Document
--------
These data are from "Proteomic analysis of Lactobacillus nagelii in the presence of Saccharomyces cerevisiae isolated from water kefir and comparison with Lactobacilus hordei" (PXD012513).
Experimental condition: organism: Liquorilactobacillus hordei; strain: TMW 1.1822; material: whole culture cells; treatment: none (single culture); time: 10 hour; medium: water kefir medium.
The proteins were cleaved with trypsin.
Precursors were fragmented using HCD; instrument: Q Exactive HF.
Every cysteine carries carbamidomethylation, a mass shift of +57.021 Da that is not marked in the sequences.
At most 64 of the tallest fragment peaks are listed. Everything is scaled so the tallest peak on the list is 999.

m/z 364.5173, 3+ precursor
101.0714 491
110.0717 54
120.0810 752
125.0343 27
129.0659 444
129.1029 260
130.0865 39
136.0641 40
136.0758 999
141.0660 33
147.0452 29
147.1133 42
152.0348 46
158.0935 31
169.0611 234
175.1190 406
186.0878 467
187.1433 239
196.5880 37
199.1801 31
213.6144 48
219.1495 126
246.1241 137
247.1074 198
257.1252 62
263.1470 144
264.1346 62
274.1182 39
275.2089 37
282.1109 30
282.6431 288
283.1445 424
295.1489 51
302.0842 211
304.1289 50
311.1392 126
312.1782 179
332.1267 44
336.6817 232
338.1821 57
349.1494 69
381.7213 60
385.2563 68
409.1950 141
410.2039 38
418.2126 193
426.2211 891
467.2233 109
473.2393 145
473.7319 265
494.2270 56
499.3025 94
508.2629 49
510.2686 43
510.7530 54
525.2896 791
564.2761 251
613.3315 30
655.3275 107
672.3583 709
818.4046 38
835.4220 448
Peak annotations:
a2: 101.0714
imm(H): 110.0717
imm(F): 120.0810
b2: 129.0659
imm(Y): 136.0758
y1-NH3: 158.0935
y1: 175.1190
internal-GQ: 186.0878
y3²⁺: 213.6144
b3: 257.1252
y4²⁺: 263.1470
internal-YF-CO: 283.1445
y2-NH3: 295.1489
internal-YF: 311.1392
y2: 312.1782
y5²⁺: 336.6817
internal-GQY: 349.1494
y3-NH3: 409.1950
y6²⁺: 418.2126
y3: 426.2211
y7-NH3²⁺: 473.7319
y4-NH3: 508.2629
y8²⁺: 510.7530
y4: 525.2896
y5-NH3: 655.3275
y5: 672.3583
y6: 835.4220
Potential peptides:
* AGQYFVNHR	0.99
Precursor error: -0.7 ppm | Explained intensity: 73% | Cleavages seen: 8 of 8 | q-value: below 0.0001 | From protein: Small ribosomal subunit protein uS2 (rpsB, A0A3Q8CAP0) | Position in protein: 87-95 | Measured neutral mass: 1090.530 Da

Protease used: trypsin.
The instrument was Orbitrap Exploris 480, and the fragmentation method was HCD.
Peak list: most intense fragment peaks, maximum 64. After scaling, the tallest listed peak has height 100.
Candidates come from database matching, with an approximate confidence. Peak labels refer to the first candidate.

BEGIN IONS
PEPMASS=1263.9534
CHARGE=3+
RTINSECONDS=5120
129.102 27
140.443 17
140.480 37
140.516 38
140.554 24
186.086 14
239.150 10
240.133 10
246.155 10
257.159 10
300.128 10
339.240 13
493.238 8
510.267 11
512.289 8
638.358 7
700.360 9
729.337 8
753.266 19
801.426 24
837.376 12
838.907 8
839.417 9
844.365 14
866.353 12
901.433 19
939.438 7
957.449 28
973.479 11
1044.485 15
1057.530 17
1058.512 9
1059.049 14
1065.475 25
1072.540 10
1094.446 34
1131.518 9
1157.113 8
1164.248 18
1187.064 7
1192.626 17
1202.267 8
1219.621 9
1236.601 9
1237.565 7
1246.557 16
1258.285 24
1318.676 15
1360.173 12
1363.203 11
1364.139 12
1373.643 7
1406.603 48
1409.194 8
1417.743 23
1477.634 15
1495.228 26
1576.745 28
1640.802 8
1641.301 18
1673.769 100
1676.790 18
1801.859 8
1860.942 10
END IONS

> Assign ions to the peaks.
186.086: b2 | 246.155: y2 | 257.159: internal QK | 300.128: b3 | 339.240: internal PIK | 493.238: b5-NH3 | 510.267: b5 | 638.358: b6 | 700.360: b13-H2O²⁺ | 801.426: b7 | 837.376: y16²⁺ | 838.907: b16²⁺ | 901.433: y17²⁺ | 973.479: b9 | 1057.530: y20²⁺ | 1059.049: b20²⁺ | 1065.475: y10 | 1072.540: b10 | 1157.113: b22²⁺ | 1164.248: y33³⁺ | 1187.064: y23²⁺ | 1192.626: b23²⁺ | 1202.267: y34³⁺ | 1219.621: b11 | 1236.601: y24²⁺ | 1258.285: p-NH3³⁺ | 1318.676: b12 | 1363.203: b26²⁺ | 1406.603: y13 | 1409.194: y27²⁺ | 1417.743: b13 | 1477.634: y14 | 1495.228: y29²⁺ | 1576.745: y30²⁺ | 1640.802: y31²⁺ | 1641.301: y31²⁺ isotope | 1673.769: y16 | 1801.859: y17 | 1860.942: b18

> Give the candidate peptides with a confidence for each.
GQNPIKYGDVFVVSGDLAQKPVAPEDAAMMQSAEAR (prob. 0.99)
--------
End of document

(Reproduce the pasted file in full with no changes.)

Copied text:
These data are from "Proteomic analysis of Lactobacillus nagelii in the presence of Saccharomyces cerevisiae isolated from water kefir and comparison with Lactobacilus hordei" (PXD012513).
Experimental condition: organism: Liquorilactobacillus hordei; strain: TMW 1.1822; material: whole culture cells; treatment: none (single culture); time: 10 hour; medium: water kefir medium.
The proteins were cleaved with trypsin.
Precursors were fragmented using HCD; instrument: Q Exactive HF.
Every cysteine carries carbamidomethylation, a mass shift of +57.021 Da that is not marked in the sequences.
At most 64 of the tallest fragment peaks are listed. Everything is scaled so the tallest peak on the list is 999.

m/z 364.5173, 3+ precursor
101.0714 491
110.0717 54
120.0810 752
125.0343 27
129.0659 444
129.1029 260
130.0865 39
136.0641 40
136.0758 999
141.0660 33
147.0452 29
147.1133 42
152.0348 46
158.0935 31
169.0611 234
175.1190 406
186.0878 467
187.1433 239
196.5880 37
199.1801 31
213.6144 48
219.1495 126
246.1241 137
247.1074 198
257.1252 62
263.1470 144
264.1346 62
274.1182 39
275.2089 37
282.1109 30
282.6431 288
283.1445 424
295.1489 51
302.0842 211
304.1289 50
311.1392 126
312.1782 179
332.1267 44
336.6817 232
338.1821 57
349.1494 69
381.7213 60
385.2563 68
409.1950 141
410.2039 38
418.2126 193
426.2211 891
467.2233 109
473.2393 145
473.7319 265
494.2270 56
499.3025 94
508.2629 49
510.2686 43
510.7530 54
525.2896 791
564.2761 251
613.3315 30
655.3275 107
672.3583 709
818.4046 38
835.4220 448
Peak annotations:
a2: 101.0714
imm(H): 110.0717
imm(F): 120.0810
b2: 129.0659
imm(Y): 136.0758
y1-NH3: 158.0935
y1: 175.1190
internal-GQ: 186.0878
y3²⁺: 213.6144
b3: 257.1252
y4²⁺: 263.1470
internal-YF-CO: 283.1445
y2-NH3: 295.1489
internal-YF: 311.1392
y2: 312.1782
y5²⁺: 336.6817
internal-GQY: 349.1494
y3-NH3: 409.1950
y6²⁺: 418.2126
y3: 426.2211
y7-NH3²⁺: 473.7319
y4-NH3: 508.2629
y8²⁺: 510.7530
y4: 525.2896
y5-NH3: 655.3275
y5: 672.3583
y6: 835.4220
Potential peptides:
* AGQYFVNHR	0.99
Precursor error: -0.7 ppm | Explained intensity: 73% | Cleavages seen: 8 of 8 | q-value: below 0.0001 | From protein: Small ribosomal subunit protein uS2 (rpsB, A0A3Q8CAP0) | Position in protein: 87-95 | Measured neutral mass: 1090.530 Da

Protease used: trypsin.
The instrument was Orbitrap Exploris 480, and the fragmentation method was HCD.
Peak list: most intense fragment peaks, maximum 64. After scaling, the tallest listed peak has height 100.
Candidates come from database matching, with an approximate confidence. Peak labels refer to the first candidate.

BEGIN IONS
PEPMASS=1263.9534
CHARGE=3+
RTINSECONDS=5120
129.102 27
140.443 17
140.480 37
140.516 38
140.554 24
186.086 14
239.150 10
240.133 10
246.155 10
257.159 10
300.128 10
339.240 13
493.238 8
510.267 11
512.289 8
638.358 7
700.360 9
729.337 8
753.266 19
801.426 24
837.376 12
838.907 8
839.417 9
844.365 14
866.353 12
901.433 19
939.438 7
957.449 28
973.479 11
1044.485 15
1057.530 17
1058.512 9
1059.049 14
1065.475 25
1072.540 10
1094.446 34
1131.518 9
1157.113 8
1164.248 18
1187.064 7
1192.626 17
1202.267 8
1219.621 9
1236.601 9
1237.565 7
1246.557 16
1258.285 24
1318.676 15
1360.173 12
1363.203 11
1364.139 12
1373.643 7
1406.603 48
1409.194 8
1417.743 23
1477.634 15
1495.228 26
1576.745 28
1640.802 8
1641.301 18
1673.769 100
1676.790 18
1801.859 8
1860.942 10
END IONS

> Assign ions to the peaks.
186.086: b2 | 246.155: y2 | 257.159: internal QK | 300.128: b3 | 339.240: internal PIK | 493.238: b5-NH3 | 510.267: b5 | 638.358: b6 | 700.360: b13-H2O²⁺ | 801.426: b7 | 837.376: y16²⁺ | 838.907: b16²⁺ | 901.433: y17²⁺ | 973.479: b9 | 1057.530: y20²⁺ | 1059.049: b20²⁺ | 1065.475: y10 | 1072.540: b10 | 1157.113: b22²⁺ | 1164.248: y33³⁺ | 1187.064: y23²⁺ | 1192.626: b23²⁺ | 1202.267: y34³⁺ | 1219.621: b11 | 1236.601: y24²⁺ | 1258.285: p-NH3³⁺ | 1318.676: b12 | 1363.203: b26²⁺ | 1406.603: y13 | 1409.194: y27²⁺ | 1417.743: b13 | 1477.634: y14 | 1495.228: y29²⁺ | 1576.745: y30²⁺ | 1640.802: y31²⁺ | 1641.301: y31²⁺ isotope | 1673.769: y16 | 1801.859: y17 | 1860.942: b18

> Give the candidate peptides with a confidence for each.
GQNPIKYGDVFVVSGDLAQKPVAPEDAAMMQSAEAR (prob. 0.99)